You see every electric current uses something called a waveform, which basically charts the flow of it. For this type of current, the waveform is a sine wave. Information beyond this can get really complicated so we will leave it for now at this.

Direct Current

Ring any bells? Remember DC? That used to be the predominant form of current in households and offices before AC took over and became the norm.
Anyway DC is opposite to AC in the sense that in the former, the current always only moves in one single direction. There is no reversing it. If you want to know of some examples, think of the good old battery. Batteries are the suppliers of direct current.
Here is another fun fact about this type of current. It was also known as galvanic current back in the day!
Sidenote, there are two more types of current too, which are single phase current and three-phase current. But they are not as common as the other two.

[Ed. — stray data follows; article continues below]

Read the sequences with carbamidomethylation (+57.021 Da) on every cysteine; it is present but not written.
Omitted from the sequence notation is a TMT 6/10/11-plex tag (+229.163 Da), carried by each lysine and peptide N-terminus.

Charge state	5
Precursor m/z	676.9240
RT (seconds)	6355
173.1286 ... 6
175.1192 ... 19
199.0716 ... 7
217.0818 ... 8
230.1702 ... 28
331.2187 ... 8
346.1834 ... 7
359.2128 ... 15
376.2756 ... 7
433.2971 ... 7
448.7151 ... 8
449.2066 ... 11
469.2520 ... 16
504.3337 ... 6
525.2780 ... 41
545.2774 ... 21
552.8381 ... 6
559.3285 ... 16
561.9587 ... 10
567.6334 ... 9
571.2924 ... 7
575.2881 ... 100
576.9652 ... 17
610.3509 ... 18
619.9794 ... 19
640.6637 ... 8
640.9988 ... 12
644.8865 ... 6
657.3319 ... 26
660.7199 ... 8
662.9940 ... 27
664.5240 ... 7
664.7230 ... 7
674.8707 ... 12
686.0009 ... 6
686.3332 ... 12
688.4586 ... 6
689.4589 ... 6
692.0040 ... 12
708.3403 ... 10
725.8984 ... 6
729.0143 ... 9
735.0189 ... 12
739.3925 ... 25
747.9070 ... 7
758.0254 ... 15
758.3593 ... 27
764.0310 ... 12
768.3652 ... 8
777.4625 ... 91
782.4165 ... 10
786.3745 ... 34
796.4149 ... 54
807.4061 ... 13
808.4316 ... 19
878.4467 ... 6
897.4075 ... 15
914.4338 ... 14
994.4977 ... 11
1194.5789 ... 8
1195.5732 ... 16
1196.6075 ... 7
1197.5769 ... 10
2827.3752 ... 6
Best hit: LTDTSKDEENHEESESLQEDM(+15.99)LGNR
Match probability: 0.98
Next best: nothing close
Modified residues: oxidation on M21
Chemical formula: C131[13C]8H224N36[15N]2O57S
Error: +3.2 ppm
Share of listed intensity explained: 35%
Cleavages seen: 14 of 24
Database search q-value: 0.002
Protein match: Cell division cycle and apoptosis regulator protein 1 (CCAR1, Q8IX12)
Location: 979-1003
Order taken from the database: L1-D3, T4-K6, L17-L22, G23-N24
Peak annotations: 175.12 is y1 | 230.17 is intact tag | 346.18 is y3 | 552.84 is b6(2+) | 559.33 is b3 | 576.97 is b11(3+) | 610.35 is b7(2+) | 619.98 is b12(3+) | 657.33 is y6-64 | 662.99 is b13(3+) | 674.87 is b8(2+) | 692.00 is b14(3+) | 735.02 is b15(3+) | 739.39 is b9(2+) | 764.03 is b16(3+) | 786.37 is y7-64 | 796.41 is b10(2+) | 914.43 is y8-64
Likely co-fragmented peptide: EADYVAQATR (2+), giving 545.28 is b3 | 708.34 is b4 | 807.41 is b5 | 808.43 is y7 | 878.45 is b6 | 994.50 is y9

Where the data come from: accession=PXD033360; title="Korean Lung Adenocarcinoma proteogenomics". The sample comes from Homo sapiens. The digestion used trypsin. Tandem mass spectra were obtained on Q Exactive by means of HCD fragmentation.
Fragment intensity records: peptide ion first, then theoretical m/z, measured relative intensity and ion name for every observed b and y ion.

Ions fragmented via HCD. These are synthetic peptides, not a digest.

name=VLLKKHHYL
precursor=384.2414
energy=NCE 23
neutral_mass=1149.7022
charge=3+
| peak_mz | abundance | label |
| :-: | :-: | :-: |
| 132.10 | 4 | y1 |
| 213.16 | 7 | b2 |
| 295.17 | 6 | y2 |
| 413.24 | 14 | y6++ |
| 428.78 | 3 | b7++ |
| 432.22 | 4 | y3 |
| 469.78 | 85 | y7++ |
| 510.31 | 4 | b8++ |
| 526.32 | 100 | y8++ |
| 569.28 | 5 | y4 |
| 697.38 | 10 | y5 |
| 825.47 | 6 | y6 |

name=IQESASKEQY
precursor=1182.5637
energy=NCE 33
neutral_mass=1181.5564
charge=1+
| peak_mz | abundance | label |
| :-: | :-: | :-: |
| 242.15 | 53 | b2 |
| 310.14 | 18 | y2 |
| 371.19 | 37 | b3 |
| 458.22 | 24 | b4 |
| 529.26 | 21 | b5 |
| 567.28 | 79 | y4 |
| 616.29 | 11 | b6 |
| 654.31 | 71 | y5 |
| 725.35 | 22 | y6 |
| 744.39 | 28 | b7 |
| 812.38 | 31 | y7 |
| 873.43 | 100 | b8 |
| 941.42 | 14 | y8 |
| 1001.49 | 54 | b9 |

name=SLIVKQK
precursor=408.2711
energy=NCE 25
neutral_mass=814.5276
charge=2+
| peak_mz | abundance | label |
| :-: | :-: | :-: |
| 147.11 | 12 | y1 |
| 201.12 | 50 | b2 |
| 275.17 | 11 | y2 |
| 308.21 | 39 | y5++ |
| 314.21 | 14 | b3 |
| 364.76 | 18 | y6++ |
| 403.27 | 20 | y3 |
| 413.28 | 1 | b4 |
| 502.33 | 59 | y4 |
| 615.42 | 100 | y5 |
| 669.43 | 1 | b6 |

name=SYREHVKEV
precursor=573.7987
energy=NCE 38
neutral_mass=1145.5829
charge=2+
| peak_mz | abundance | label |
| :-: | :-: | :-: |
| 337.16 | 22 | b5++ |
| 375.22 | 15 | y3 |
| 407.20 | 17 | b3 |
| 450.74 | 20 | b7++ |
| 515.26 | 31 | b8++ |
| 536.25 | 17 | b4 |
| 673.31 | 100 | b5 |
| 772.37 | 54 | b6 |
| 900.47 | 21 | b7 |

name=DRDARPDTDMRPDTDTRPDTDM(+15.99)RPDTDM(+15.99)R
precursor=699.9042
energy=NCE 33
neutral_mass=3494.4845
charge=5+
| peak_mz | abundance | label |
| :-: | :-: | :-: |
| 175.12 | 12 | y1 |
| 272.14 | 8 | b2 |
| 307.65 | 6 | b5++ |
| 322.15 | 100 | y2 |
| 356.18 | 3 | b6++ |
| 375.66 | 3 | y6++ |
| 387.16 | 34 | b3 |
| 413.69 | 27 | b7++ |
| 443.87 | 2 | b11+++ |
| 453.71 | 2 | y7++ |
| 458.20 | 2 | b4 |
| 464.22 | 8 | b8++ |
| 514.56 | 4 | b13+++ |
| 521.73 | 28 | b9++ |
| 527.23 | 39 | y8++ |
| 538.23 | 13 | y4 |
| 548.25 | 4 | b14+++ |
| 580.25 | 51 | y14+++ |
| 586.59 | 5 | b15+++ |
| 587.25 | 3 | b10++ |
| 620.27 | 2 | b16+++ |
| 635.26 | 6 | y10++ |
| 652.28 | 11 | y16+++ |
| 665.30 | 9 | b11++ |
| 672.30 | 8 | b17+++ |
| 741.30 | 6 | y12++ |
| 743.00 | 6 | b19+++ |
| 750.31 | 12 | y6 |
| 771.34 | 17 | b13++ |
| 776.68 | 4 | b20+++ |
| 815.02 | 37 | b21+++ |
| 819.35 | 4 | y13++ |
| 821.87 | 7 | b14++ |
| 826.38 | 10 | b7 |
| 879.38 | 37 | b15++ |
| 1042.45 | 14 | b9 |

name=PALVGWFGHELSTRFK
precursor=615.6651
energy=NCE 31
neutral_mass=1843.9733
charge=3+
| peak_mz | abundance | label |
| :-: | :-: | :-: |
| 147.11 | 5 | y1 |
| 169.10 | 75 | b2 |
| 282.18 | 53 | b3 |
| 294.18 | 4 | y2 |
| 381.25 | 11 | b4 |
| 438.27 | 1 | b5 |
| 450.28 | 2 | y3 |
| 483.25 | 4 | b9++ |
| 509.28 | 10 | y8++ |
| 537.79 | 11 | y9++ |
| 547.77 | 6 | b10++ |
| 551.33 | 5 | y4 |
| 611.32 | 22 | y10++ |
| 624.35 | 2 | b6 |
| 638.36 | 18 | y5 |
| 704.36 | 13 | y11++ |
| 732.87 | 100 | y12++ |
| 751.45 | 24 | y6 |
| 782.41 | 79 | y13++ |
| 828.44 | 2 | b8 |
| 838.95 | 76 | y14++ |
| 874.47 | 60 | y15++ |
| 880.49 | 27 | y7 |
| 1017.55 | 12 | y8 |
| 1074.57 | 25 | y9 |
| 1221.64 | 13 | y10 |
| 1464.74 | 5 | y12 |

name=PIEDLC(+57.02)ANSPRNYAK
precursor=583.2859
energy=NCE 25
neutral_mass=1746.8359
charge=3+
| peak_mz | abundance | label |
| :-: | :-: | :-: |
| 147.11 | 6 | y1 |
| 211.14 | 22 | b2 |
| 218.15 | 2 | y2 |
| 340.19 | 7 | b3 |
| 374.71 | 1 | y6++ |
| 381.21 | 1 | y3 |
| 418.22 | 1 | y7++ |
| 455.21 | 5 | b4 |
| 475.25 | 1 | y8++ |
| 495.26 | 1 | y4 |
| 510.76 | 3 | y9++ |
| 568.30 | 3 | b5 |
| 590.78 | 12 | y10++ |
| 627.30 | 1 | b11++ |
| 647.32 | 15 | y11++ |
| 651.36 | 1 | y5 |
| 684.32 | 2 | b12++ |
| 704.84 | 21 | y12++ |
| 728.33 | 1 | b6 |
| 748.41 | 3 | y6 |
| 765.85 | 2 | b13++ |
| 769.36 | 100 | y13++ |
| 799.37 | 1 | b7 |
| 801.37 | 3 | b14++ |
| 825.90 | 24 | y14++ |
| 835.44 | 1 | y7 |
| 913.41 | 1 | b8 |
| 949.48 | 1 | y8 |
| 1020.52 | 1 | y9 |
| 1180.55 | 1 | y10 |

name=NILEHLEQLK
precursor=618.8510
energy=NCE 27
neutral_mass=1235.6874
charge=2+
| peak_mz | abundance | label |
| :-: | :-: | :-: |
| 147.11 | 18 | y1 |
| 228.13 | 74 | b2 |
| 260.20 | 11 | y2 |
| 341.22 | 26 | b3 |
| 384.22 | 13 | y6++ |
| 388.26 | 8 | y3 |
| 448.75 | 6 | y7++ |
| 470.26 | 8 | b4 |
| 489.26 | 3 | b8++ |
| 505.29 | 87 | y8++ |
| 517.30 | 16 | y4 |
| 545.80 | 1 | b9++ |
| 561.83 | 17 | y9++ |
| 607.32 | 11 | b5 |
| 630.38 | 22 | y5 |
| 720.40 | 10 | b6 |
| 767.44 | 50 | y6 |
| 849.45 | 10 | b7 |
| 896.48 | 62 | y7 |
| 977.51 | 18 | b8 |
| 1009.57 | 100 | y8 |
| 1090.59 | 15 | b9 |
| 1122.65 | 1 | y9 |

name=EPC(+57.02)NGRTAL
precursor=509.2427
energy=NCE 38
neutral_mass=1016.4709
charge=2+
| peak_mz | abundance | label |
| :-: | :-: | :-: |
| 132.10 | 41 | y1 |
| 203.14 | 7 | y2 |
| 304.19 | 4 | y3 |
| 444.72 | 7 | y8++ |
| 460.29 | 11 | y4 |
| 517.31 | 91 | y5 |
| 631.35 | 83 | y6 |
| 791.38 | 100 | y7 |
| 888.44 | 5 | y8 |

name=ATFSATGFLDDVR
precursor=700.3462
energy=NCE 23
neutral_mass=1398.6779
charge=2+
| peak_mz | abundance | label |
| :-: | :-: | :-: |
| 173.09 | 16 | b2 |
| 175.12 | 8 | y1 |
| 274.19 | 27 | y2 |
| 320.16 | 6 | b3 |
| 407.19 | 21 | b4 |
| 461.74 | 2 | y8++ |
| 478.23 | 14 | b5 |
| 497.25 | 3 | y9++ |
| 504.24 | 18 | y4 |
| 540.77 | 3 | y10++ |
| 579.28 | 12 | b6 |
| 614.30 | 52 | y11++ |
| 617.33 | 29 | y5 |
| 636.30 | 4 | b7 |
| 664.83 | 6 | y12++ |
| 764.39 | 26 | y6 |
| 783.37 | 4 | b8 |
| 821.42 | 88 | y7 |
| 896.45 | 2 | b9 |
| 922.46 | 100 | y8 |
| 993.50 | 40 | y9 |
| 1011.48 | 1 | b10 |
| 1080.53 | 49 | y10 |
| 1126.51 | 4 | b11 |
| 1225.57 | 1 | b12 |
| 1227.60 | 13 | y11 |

The four main effects of electric current

Since electric current is an active thing, it has very palpable effects that you can witness and even feel, though you probably should not. Not directly at least.

  • Heat
  • Heat is one of the core effects of electric current. Electricity can help you raise the temperature of things. Confused? Think of the next time you use an induction cooktop. Or a geyser. Or even an electric heater. The energy alone is enough to increase its conductor’s temperature by several notches, if so intended.

  • Magnetism
  • Apart from being hot, electric charge can also produce a rather magnetic effect. And no, we are not referring to eletrcicity’s personality! Jokes aside, when electric charge passes through a conductor, it can create a magnetic field immediately around itself. This magnetic field comes in really handy in making devices such as television and radios work.

  • Physiological effect
  • For this one, we want you to think of a taser. Got it? Well now since you have that image in your head, you know that certain devices are specifically created to generate electric shocks. The taser is a good example of that. And the electric shock created by it is a good example of the physiological effect of electric current.